• Imaging Studies: X-rays are usually ordered to confirm the diagnosis and assess the severity of scoliosis. These images allow the orthopaedic specialist to measure the angle of the spinal curvature, known as the Cobb angle. A larger Cobb angle indicates a more severe curve.
  • Additional Tests: In some cases, additional imaging tests like MRI (Magnetic Resonance Imaging) or CT (Computed Tomography) scans may be necessary to evaluate the spine, especially if there are concerns about the spinal cord or other associated conditions.
  • Monitoring: If scoliosis is detected but not severe, the doctor may recommend regular monitoring to track the curve’s progression, especially in children and adolescents who are still growing.
  • Classification: Scoliosis is classified into different types based on its cause, location, and other factors, which can help guide treatment decisions.
  • Treatment Planning: Depending on the severity and type of scoliosis, the orthopaedic specialist will develop an appropriate treatment plan. This may involve observation, bracing, physical therapy, or surgery in more severe cases.

Complications of Scoliosis

While scoliosis itself is primarily a structural condition involving the abnormal curvature of the spine, it can lead to several complications, particularly when left untreated or when severe. Here are some of the potential complications associated with scoliosis:
  • Pain and Discomfort: Scoliosis can cause back pain and discomfort, especially when the curvature is significant. This discomfort may worsen over time and affect an individual’s quality of life.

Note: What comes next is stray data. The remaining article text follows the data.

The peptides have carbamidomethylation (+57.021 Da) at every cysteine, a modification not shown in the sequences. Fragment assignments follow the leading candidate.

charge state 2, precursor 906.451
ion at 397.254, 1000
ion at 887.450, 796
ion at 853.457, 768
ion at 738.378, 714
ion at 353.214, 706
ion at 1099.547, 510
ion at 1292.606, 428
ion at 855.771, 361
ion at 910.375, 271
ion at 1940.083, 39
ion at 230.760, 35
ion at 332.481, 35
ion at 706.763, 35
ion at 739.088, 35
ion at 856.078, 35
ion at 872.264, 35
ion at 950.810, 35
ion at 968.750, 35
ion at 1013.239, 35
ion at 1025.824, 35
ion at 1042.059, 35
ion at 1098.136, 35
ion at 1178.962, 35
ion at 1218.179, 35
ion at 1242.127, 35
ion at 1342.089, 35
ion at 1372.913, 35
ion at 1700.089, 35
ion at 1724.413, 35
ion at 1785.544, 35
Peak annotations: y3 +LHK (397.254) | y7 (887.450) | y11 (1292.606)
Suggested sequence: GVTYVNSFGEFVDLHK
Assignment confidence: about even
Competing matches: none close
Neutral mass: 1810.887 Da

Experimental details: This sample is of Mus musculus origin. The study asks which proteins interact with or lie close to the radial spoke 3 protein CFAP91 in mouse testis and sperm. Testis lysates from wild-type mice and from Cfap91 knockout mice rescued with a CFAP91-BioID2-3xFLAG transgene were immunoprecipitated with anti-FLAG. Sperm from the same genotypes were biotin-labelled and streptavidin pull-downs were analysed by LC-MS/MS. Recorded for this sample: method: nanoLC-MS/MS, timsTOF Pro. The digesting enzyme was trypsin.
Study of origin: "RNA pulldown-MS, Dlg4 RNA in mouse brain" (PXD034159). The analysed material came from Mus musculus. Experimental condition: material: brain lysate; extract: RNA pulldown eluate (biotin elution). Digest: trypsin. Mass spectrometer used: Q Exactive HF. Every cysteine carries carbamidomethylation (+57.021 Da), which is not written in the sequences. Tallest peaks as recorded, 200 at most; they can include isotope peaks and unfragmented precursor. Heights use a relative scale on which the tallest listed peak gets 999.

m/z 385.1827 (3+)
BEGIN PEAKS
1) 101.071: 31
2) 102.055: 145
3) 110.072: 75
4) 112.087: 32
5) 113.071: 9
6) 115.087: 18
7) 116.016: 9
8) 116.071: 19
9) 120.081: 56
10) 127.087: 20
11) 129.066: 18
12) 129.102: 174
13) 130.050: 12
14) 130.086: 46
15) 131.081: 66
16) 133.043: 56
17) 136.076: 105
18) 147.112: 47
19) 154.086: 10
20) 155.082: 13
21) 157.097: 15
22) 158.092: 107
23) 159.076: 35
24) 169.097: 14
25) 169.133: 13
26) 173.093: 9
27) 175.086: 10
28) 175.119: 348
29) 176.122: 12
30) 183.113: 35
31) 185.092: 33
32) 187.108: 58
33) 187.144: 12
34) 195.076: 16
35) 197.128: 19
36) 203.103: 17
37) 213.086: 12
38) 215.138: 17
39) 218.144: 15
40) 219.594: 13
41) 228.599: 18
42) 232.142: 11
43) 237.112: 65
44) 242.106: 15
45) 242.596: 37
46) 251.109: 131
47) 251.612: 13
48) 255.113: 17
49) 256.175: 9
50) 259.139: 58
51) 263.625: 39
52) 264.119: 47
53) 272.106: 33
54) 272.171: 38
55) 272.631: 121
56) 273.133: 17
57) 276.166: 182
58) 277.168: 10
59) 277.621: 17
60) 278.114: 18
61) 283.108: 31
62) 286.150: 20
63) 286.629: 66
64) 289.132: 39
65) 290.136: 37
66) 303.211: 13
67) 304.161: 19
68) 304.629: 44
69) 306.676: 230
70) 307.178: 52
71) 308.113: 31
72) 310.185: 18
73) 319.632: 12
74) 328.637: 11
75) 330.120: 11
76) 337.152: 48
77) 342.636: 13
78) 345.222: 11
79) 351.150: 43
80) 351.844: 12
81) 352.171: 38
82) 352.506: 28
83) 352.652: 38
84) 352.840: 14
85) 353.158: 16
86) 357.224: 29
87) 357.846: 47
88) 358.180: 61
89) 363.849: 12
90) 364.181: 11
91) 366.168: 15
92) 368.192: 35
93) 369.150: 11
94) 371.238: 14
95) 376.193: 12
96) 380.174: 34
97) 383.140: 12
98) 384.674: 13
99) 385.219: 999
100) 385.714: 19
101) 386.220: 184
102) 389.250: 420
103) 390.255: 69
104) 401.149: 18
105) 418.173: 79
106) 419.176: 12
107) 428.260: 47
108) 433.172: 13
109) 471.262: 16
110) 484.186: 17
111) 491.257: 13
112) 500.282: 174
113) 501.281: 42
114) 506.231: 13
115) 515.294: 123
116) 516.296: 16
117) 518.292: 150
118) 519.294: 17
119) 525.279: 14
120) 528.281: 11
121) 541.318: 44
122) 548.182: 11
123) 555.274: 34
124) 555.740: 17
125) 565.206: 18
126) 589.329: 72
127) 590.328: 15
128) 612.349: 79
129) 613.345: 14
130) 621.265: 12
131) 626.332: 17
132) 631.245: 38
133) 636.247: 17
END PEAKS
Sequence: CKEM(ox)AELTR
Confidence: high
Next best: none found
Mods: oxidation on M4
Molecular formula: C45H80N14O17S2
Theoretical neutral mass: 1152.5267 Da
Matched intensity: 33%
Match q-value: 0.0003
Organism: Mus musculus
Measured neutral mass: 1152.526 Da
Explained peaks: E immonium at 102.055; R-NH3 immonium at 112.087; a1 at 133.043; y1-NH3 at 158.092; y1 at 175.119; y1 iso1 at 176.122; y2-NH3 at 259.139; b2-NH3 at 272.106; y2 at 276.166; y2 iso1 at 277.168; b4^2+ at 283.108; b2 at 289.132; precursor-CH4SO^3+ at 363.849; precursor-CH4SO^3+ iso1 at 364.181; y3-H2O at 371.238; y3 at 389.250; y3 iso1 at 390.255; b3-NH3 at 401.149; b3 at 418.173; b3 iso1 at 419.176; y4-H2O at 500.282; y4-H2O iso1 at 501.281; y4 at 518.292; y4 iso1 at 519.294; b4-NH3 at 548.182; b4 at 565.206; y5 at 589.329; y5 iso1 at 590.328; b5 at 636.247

• Limited Lung Function: Severe spinal curves can restrict the space within the chest cavity, potentially reducing lung capacity. This may lead to breathing difficulties and respiratory issues.
  • Cardiovascular Problems: Sometimes, especially when the spine twists or compresses the ribcage, scoliosis can pressure the heart, affecting its function and leading to cardiovascular problems.
  • Self-Esteem and Body Image: Scoliosis-related changes in posture and physical appearance can lead to self-esteem issues and concerns about body image, particularly in adolescents.
  • Neurological Complications: In rare cases, severe scoliosis can pressure the spinal cord or nerves, leading to neurological symptoms such as weakness, numbness, or loss of bladder or bowel control.
  • Progression of the Curve: Without intervention, scoliosis can worsen over time, potentially leading to more severe health complications and the need for more invasive treatments.
  • Pulmonary Issues: Severe thoracic (upper back) scoliosis can result in thoracic insufficiency syndrome, affecting lung development and function, especially in children.
  • Surgical Risks: If scoliosis surgery is necessary, it comes with its own set of potential complications, including infection, hardware problems, and the need for additional surgeries.

Treatment Options for Scoliosis

The choice of treatment for scoliosis depends on the severity of the spinal curvature, the age of the individual, and other factors. Here are common treatment options for scoliosis:


The choice of treatment for scoliosis depends on the severity of the spinal curvature, the age of the individual, and other factors. Here are common treatment options for scoliosis:
  • Monitoring: In mild cases, especially for children who are still growing, the orthopaedic specialist may recommend regular monitoring to track the curve’s progression.


  • Orthotic Braces: Bracing is often used for moderate scoliosis in adolescents. These specialised braces are designed to slow or stop the curve’s progression during growth.

Physical Therapy

  • Exercise Programs: Physical therapy and tailored exercise programs can help improve posture, flexibility, and muscle strength. While it may not reverse the curve, it can alleviate pain and improve function.

Pain Management

  • Medication: Over-the-counter or prescription pain medications may be recommended to manage discomfort and pain associated with scoliosis.